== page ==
It appears that I’m on the verge of producing my second largely non-academic posting. I’ve spent the last two days enjoying a wide variety of happenings, most of which were associated with Amanda’s visiting. Prior to her arriving, we’d agreed to nerd it out; we most certainly did do so, to my rather extended joy.
We began with a visit to the Taste of the Danforth, which was largely satisfactory in that I was granted access to a prominent quantity of casual Modern Greek writings. Regrettably, I’m more well-versed with Koine, and was consequently rather obtuse in the face of the aforementioned pieces of present-day text. I did eventually transition, performing several brief etymological exercises, and was subsequently able to enjoy a very well-done σπανακόπιτα.
That shepherds me towards another project – for some time now, I’ve been interested in embracing my inherently irritating case of polyglottism, and attempting to further it. As such, I’ve decided to pursue two languages per month, and to generate posts four times monthly (two in each language). These will discuss everyday items, as have all of the others; I will thus strive to reveal my true linguistic horizon by clearing the various obstacles standing before it. Id est, I will learn more languages so that I may further understand and manipulate linguistic connections.
Reverting to that summation, however – yesterday, we also indulged in both listening to and playing music for several hours, alongside my bursting into many a soliloquy (I was rather excited about both attachment ambiguity and was OD-ing (my apologies) on the iPhone OpticalDensity application).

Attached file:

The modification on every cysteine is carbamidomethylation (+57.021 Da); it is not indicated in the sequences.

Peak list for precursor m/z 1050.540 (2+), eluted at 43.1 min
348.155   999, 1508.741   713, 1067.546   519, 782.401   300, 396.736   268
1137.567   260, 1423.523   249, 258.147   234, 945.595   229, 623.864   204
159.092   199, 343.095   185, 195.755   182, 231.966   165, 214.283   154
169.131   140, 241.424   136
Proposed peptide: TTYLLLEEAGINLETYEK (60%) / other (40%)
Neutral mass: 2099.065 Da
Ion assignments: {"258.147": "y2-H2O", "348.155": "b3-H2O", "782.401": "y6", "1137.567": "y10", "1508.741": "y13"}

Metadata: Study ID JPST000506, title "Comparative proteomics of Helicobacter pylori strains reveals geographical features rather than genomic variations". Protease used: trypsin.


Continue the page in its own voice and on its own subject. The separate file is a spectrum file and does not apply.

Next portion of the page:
Today, we proceeded to the R.O.M., whence I came significantly happy, having worked up a considerable Ca10(PO4)6(F)2. I particularly enjoyed viewing the geological exhibit, and <Czech accent>willemite</Czech accent> long squeal if prompted to speak of my viewings. Actually, I will most probably discuss them in greater detail in upcoming posts; as such, resistance is rutile.
I also viewed several insect specimens, which will indubitably lead to tomorrow’s post being highly opinionated and perhaps moderately infantile (I’ll be speaking to my beliefs regarding the collection of certain species for scientific purposes). In addition, you can expect a criticism of a soon-to-be-released film which details death by certain members of Serrasalminae, albeit that I cannot guarantee the degree of its utility.